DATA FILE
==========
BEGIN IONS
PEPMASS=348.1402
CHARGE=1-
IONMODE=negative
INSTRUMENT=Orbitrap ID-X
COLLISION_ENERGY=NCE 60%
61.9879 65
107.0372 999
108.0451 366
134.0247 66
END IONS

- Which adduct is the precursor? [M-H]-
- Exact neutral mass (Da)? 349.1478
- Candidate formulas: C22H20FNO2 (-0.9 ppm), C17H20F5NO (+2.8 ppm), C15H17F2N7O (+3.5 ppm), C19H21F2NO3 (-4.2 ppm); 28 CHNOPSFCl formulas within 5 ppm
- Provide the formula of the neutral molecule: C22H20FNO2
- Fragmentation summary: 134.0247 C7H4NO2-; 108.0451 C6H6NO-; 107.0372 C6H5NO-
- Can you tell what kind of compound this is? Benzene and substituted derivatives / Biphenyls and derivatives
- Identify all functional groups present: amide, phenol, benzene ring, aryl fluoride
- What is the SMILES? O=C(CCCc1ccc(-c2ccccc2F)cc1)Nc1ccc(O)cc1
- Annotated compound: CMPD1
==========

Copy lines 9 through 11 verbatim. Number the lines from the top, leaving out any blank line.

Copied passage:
108.0451 366
134.0247 66
END IONS